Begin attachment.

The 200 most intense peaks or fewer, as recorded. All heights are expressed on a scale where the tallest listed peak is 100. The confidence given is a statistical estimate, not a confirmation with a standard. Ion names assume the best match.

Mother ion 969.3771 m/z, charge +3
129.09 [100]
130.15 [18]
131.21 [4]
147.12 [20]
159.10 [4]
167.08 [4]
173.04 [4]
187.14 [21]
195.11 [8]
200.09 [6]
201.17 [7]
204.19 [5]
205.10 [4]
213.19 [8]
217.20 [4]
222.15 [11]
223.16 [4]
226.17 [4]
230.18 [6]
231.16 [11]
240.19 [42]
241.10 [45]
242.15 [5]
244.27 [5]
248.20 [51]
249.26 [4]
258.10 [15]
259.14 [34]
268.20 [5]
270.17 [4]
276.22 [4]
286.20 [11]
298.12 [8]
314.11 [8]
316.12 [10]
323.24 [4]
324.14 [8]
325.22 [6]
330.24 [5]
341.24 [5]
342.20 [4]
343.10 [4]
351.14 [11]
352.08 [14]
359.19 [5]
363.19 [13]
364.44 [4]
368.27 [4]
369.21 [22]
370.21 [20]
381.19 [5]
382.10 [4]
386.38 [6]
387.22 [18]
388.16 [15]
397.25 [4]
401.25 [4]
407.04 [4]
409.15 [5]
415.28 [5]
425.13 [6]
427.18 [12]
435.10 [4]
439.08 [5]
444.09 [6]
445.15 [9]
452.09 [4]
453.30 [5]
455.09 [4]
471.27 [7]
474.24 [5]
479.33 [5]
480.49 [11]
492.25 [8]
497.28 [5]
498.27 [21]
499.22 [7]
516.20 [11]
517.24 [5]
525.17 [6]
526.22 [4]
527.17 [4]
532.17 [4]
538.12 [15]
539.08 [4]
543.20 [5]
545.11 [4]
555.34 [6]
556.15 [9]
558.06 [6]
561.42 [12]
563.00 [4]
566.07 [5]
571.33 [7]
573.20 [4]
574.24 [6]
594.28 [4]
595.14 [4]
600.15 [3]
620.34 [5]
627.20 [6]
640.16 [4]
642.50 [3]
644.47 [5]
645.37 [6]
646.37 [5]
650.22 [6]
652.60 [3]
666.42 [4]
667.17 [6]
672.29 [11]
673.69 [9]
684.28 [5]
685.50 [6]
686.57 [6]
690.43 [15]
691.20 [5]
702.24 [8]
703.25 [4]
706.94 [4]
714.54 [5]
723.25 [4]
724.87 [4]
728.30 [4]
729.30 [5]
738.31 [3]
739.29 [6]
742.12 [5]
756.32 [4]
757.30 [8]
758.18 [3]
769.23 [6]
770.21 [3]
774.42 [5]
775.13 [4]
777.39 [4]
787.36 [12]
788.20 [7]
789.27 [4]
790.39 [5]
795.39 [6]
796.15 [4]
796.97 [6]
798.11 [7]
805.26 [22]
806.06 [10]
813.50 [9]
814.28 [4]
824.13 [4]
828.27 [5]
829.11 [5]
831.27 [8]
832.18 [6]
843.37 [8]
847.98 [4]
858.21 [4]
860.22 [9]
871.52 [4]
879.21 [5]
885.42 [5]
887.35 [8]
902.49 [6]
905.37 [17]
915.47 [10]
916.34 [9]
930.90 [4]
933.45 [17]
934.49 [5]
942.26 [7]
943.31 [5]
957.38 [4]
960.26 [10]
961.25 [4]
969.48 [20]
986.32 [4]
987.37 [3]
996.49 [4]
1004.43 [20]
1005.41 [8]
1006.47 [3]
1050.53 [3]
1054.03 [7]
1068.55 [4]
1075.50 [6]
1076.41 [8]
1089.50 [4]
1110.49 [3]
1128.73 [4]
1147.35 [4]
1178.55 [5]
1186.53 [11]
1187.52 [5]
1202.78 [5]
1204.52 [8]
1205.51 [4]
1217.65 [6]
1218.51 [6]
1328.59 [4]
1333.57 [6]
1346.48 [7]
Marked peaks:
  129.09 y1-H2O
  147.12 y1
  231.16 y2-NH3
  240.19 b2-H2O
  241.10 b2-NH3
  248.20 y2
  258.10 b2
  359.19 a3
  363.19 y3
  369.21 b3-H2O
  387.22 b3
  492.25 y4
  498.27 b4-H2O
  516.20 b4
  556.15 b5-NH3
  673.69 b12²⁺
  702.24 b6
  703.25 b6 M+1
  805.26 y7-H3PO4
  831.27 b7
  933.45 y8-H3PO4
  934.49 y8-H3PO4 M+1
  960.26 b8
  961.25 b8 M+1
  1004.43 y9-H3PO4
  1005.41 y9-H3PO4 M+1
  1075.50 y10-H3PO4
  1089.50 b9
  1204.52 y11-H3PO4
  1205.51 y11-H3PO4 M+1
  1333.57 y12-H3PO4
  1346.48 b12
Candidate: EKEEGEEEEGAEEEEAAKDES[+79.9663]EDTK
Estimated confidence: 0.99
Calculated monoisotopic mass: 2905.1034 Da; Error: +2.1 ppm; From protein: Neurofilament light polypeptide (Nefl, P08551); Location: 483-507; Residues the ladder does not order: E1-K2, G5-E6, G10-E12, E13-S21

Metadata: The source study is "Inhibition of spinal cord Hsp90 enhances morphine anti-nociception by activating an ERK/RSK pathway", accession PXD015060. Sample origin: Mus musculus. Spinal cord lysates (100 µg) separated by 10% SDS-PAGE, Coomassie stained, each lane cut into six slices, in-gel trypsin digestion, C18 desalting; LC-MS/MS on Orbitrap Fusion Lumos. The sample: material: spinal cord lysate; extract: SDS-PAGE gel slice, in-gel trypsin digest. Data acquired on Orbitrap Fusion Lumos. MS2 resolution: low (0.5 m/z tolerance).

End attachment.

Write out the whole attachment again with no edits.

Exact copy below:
The 200 most intense peaks or fewer, as recorded. All heights are expressed on a scale where the tallest listed peak is 100. The confidence given is a statistical estimate, not a confirmation with a standard. Ion names assume the best match.

Mother ion 969.3771 m/z, charge +3
129.09 [100]
130.15 [18]
131.21 [4]
147.12 [20]
159.10 [4]
167.08 [4]
173.04 [4]
187.14 [21]
195.11 [8]
200.09 [6]
201.17 [7]
204.19 [5]
205.10 [4]
213.19 [8]
217.20 [4]
222.15 [11]
223.16 [4]
226.17 [4]
230.18 [6]
231.16 [11]
240.19 [42]
241.10 [45]
242.15 [5]
244.27 [5]
248.20 [51]
249.26 [4]
258.10 [15]
259.14 [34]
268.20 [5]
270.17 [4]
276.22 [4]
286.20 [11]
298.12 [8]
314.11 [8]
316.12 [10]
323.24 [4]
324.14 [8]
325.22 [6]
330.24 [5]
341.24 [5]
342.20 [4]
343.10 [4]
351.14 [11]
352.08 [14]
359.19 [5]
363.19 [13]
364.44 [4]
368.27 [4]
369.21 [22]
370.21 [20]
381.19 [5]
382.10 [4]
386.38 [6]
387.22 [18]
388.16 [15]
397.25 [4]
401.25 [4]
407.04 [4]
409.15 [5]
415.28 [5]
425.13 [6]
427.18 [12]
435.10 [4]
439.08 [5]
444.09 [6]
445.15 [9]
452.09 [4]
453.30 [5]
455.09 [4]
471.27 [7]
474.24 [5]
479.33 [5]
480.49 [11]
492.25 [8]
497.28 [5]
498.27 [21]
499.22 [7]
516.20 [11]
517.24 [5]
525.17 [6]
526.22 [4]
527.17 [4]
532.17 [4]
538.12 [15]
539.08 [4]
543.20 [5]
545.11 [4]
555.34 [6]
556.15 [9]
558.06 [6]
561.42 [12]
563.00 [4]
566.07 [5]
571.33 [7]
573.20 [4]
574.24 [6]
594.28 [4]
595.14 [4]
600.15 [3]
620.34 [5]
627.20 [6]
640.16 [4]
642.50 [3]
644.47 [5]
645.37 [6]
646.37 [5]
650.22 [6]
652.60 [3]
666.42 [4]
667.17 [6]
672.29 [11]
673.69 [9]
684.28 [5]
685.50 [6]
686.57 [6]
690.43 [15]
691.20 [5]
702.24 [8]
703.25 [4]
706.94 [4]
714.54 [5]
723.25 [4]
724.87 [4]
728.30 [4]
729.30 [5]
738.31 [3]
739.29 [6]
742.12 [5]
756.32 [4]
757.30 [8]
758.18 [3]
769.23 [6]
770.21 [3]
774.42 [5]
775.13 [4]
777.39 [4]
787.36 [12]
788.20 [7]
789.27 [4]
790.39 [5]
795.39 [6]
796.15 [4]
796.97 [6]
798.11 [7]
805.26 [22]
806.06 [10]
813.50 [9]
814.28 [4]
824.13 [4]
828.27 [5]
829.11 [5]
831.27 [8]
832.18 [6]
843.37 [8]
847.98 [4]
858.21 [4]
860.22 [9]
871.52 [4]
879.21 [5]
885.42 [5]
887.35 [8]
902.49 [6]
905.37 [17]
915.47 [10]
916.34 [9]
930.90 [4]
933.45 [17]
934.49 [5]
942.26 [7]
943.31 [5]
957.38 [4]
960.26 [10]
961.25 [4]
969.48 [20]
986.32 [4]
987.37 [3]
996.49 [4]
1004.43 [20]
1005.41 [8]
1006.47 [3]
1050.53 [3]
1054.03 [7]
1068.55 [4]
1075.50 [6]
1076.41 [8]
1089.50 [4]
1110.49 [3]
1128.73 [4]
1147.35 [4]
1178.55 [5]
1186.53 [11]
1187.52 [5]
1202.78 [5]
1204.52 [8]
1205.51 [4]
1217.65 [6]
1218.51 [6]
1328.59 [4]
1333.57 [6]
1346.48 [7]
Marked peaks:
  129.09 y1-H2O
  147.12 y1
  231.16 y2-NH3
  240.19 b2-H2O
  241.10 b2-NH3
  248.20 y2
  258.10 b2
  359.19 a3
  363.19 y3
  369.21 b3-H2O
  387.22 b3
  492.25 y4
  498.27 b4-H2O
  516.20 b4
  556.15 b5-NH3
  673.69 b12²⁺
  702.24 b6
  703.25 b6 M+1
  805.26 y7-H3PO4
  831.27 b7
  933.45 y8-H3PO4
  934.49 y8-H3PO4 M+1
  960.26 b8
  961.25 b8 M+1
  1004.43 y9-H3PO4
  1005.41 y9-H3PO4 M+1
  1075.50 y10-H3PO4
  1089.50 b9
  1204.52 y11-H3PO4
  1205.51 y11-H3PO4 M+1
  1333.57 y12-H3PO4
  1346.48 b12
Candidate: EKEEGEEEEGAEEEEAAKDES[+79.9663]EDTK
Estimated confidence: 0.99
Calculated monoisotopic mass: 2905.1034 Da; Error: +2.1 ppm; From protein: Neurofilament light polypeptide (Nefl, P08551); Location: 483-507; Residues the ladder does not order: E1-K2, G5-E6, G10-E12, E13-S21

Metadata: The source study is "Inhibition of spinal cord Hsp90 enhances morphine anti-nociception by activating an ERK/RSK pathway", accession PXD015060. Sample origin: Mus musculus. Spinal cord lysates (100 µg) separated by 10% SDS-PAGE, Coomassie stained, each lane cut into six slices, in-gel trypsin digestion, C18 desalting; LC-MS/MS on Orbitrap Fusion Lumos. The sample: material: spinal cord lysate; extract: SDS-PAGE gel slice, in-gel trypsin digest. Data acquired on Orbitrap Fusion Lumos. MS2 resolution: low (0.5 m/z tolerance).